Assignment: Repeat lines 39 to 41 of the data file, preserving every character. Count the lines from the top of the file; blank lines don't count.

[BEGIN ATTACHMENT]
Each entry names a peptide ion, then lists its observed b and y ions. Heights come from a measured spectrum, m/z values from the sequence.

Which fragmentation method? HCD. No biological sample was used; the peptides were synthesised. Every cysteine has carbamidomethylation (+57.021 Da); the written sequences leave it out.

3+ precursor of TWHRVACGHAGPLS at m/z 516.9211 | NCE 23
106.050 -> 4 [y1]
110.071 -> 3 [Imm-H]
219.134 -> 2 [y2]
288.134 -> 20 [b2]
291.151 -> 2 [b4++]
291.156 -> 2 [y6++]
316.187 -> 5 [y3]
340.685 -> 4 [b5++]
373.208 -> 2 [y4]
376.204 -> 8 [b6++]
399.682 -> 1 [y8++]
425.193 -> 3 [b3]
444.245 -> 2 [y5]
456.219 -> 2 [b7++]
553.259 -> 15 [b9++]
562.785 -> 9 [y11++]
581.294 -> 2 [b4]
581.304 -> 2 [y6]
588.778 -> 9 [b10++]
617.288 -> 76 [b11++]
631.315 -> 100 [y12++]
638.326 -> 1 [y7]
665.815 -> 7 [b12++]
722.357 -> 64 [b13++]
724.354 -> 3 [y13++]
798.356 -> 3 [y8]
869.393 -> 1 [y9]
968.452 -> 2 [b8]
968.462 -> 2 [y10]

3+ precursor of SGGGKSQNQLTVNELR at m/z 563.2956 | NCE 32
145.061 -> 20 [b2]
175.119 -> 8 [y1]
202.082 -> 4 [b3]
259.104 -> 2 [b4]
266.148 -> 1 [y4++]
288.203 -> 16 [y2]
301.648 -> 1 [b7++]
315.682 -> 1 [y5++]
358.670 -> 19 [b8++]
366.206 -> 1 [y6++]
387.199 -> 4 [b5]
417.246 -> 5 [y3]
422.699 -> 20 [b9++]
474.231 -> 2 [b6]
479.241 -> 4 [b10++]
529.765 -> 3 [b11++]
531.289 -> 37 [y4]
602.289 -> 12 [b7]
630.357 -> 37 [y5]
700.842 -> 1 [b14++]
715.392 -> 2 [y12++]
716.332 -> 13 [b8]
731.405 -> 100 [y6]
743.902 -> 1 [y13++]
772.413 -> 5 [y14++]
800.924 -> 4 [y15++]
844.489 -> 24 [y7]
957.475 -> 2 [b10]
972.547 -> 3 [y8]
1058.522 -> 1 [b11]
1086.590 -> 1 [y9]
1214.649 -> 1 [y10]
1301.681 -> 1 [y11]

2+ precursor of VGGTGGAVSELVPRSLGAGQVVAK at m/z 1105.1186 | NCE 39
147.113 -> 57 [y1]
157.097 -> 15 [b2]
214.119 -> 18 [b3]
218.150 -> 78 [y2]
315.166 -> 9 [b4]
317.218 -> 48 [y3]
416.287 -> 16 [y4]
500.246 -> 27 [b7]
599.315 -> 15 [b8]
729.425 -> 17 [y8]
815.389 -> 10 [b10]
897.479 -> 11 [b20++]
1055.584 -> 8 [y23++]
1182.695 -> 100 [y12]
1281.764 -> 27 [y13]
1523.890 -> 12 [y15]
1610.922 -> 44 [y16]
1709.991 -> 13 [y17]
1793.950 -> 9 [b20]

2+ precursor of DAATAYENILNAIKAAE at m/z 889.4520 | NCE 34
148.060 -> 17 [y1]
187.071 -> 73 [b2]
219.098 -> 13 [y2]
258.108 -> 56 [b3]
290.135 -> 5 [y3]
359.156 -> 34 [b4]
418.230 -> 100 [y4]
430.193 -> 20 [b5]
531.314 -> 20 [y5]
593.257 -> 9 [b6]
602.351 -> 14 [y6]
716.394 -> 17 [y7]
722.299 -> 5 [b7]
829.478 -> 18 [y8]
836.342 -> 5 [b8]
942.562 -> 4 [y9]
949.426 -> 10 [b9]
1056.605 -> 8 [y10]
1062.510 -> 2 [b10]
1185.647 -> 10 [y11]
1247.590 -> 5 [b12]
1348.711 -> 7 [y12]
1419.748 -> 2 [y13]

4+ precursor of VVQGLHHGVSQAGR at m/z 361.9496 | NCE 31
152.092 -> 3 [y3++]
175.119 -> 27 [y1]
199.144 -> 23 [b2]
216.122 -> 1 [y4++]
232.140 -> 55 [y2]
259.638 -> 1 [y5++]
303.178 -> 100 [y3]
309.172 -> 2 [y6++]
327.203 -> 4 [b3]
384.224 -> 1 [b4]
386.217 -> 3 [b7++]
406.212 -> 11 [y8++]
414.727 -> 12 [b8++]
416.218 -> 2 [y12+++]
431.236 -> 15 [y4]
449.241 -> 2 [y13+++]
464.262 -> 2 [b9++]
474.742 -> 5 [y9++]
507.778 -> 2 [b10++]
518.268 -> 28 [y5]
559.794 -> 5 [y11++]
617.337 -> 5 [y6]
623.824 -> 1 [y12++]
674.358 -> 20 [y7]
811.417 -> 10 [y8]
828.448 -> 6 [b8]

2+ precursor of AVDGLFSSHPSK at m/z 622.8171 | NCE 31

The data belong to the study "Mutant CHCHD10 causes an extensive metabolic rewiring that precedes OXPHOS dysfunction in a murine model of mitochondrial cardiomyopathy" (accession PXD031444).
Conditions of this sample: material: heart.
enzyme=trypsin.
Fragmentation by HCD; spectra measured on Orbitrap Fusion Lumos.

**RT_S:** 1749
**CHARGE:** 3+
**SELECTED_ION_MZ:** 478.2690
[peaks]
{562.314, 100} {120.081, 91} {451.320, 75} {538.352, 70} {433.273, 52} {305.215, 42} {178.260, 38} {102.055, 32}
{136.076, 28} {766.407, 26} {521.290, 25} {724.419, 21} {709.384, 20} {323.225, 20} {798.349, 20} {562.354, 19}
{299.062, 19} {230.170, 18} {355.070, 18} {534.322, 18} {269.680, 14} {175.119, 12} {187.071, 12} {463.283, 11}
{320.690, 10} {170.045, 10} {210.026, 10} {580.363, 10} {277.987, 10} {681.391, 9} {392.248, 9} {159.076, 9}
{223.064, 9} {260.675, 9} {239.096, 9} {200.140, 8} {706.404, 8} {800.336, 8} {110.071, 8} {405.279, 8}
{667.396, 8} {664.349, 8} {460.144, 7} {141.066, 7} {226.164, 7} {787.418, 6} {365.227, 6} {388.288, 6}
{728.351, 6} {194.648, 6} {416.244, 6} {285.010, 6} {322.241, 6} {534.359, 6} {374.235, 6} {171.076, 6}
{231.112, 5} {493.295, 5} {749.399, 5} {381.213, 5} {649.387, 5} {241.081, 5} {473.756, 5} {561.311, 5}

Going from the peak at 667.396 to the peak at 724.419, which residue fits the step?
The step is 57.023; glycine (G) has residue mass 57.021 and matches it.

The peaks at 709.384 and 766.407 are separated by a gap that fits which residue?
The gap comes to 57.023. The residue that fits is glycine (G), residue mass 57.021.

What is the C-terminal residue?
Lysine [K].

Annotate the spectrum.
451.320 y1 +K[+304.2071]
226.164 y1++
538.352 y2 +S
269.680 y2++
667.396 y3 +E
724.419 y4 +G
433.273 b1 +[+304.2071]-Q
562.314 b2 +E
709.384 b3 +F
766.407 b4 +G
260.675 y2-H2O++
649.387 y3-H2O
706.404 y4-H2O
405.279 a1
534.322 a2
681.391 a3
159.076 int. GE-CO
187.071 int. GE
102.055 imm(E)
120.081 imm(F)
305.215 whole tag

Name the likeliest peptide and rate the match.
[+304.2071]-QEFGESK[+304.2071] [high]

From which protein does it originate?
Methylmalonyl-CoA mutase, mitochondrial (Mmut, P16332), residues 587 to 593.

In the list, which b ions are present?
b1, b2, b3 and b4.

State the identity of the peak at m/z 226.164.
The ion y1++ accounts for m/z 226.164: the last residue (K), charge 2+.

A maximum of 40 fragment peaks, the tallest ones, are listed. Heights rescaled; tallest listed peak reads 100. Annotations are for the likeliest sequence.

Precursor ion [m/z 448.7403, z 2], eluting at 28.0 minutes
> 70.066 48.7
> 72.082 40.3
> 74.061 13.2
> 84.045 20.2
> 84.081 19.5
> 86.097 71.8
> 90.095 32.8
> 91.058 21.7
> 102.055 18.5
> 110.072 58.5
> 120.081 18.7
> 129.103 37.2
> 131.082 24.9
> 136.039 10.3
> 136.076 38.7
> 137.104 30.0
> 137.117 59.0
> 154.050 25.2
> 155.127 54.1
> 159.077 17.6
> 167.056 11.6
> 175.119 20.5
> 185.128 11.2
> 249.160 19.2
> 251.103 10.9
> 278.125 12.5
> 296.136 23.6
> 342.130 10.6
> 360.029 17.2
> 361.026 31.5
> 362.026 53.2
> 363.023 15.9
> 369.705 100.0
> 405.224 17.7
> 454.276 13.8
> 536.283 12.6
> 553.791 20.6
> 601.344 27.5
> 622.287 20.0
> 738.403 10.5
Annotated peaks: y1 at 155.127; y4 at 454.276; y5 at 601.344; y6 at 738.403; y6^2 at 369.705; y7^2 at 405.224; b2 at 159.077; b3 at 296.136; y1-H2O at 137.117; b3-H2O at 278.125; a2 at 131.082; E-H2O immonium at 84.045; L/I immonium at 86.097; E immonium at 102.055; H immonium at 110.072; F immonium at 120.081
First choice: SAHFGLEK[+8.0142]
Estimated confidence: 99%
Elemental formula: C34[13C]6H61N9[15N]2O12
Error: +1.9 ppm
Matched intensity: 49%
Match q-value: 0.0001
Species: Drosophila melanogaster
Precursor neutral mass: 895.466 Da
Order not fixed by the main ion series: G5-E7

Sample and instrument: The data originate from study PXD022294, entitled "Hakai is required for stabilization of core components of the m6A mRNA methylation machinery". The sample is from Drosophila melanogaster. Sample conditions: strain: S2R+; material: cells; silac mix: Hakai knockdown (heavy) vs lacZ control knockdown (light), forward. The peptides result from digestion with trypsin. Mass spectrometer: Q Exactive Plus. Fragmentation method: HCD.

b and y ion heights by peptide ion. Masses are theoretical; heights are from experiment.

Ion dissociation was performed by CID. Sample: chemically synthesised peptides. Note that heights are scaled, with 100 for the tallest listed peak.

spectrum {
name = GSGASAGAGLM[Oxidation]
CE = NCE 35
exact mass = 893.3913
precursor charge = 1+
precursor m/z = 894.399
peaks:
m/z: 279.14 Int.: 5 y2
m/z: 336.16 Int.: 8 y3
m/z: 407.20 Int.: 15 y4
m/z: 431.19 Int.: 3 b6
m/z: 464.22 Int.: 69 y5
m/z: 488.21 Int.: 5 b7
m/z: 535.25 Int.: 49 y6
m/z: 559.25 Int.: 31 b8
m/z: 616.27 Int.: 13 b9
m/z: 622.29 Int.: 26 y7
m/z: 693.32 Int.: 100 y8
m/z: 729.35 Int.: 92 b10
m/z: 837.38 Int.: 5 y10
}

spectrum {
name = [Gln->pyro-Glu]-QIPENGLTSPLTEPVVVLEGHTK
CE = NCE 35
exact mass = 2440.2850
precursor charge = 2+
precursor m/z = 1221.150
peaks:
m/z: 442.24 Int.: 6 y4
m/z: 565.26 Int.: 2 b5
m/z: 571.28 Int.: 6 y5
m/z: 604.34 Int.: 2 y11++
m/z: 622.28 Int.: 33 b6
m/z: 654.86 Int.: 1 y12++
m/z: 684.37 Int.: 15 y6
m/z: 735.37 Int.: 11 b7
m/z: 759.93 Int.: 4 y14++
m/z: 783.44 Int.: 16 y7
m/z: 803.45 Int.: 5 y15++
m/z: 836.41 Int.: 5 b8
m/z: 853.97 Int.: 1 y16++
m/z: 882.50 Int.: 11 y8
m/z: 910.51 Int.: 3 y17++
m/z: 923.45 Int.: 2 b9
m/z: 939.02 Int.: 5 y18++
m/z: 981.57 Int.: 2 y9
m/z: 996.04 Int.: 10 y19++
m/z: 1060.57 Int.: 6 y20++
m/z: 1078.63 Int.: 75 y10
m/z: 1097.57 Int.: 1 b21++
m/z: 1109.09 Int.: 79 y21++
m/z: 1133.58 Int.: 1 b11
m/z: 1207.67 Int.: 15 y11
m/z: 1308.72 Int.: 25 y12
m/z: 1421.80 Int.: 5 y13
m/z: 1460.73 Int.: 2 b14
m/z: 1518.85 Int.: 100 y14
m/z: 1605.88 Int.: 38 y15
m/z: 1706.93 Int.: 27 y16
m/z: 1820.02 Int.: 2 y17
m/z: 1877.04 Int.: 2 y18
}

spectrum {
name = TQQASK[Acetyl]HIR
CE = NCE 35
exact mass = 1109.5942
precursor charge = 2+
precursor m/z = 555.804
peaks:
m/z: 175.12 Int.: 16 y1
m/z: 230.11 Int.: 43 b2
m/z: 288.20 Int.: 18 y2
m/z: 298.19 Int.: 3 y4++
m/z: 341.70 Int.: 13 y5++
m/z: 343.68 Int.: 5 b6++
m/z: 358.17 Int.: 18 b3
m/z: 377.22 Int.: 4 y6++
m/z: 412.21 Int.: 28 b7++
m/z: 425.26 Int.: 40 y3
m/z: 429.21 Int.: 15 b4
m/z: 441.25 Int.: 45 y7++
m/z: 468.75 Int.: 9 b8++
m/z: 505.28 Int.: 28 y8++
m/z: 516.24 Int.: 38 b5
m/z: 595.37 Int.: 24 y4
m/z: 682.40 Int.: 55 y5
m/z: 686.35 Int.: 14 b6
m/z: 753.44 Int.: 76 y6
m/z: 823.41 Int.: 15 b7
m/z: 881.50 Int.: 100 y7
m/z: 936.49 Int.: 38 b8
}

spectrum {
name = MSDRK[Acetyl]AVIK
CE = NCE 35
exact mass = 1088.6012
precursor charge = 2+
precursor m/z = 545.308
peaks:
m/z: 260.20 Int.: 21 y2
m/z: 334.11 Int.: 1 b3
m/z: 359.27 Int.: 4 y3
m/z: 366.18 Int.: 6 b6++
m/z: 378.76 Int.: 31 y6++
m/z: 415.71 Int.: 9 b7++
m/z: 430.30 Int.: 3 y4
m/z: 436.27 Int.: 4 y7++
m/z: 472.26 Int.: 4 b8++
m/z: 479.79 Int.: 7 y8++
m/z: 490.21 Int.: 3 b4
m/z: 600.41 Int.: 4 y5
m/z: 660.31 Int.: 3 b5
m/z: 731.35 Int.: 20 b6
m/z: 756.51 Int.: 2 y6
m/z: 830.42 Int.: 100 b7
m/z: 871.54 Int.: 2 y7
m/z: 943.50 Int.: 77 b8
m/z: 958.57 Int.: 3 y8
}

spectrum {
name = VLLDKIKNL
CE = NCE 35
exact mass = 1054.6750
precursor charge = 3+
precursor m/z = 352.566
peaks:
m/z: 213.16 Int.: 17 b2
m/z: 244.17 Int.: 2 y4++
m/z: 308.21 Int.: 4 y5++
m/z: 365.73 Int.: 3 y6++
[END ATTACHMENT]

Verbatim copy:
288.203 -> 16 [y2]
301.648 -> 1 [b7++]
315.682 -> 1 [y5++]